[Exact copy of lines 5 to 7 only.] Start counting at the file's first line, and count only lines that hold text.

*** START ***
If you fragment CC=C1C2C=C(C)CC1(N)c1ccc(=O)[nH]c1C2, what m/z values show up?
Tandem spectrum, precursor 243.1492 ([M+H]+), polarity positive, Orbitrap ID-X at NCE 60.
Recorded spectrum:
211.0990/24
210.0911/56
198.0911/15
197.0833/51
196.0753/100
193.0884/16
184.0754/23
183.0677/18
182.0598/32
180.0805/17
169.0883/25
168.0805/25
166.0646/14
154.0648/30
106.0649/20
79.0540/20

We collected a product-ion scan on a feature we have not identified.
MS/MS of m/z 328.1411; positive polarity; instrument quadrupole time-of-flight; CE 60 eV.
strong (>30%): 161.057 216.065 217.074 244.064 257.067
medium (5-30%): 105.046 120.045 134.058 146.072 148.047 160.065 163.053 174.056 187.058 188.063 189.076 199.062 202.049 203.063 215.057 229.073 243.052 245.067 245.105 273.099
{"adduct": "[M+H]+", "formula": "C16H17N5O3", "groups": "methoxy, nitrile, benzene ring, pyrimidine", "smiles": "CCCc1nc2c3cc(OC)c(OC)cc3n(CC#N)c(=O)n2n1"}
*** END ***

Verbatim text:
210.0911/56
198.0911/15
197.0833/51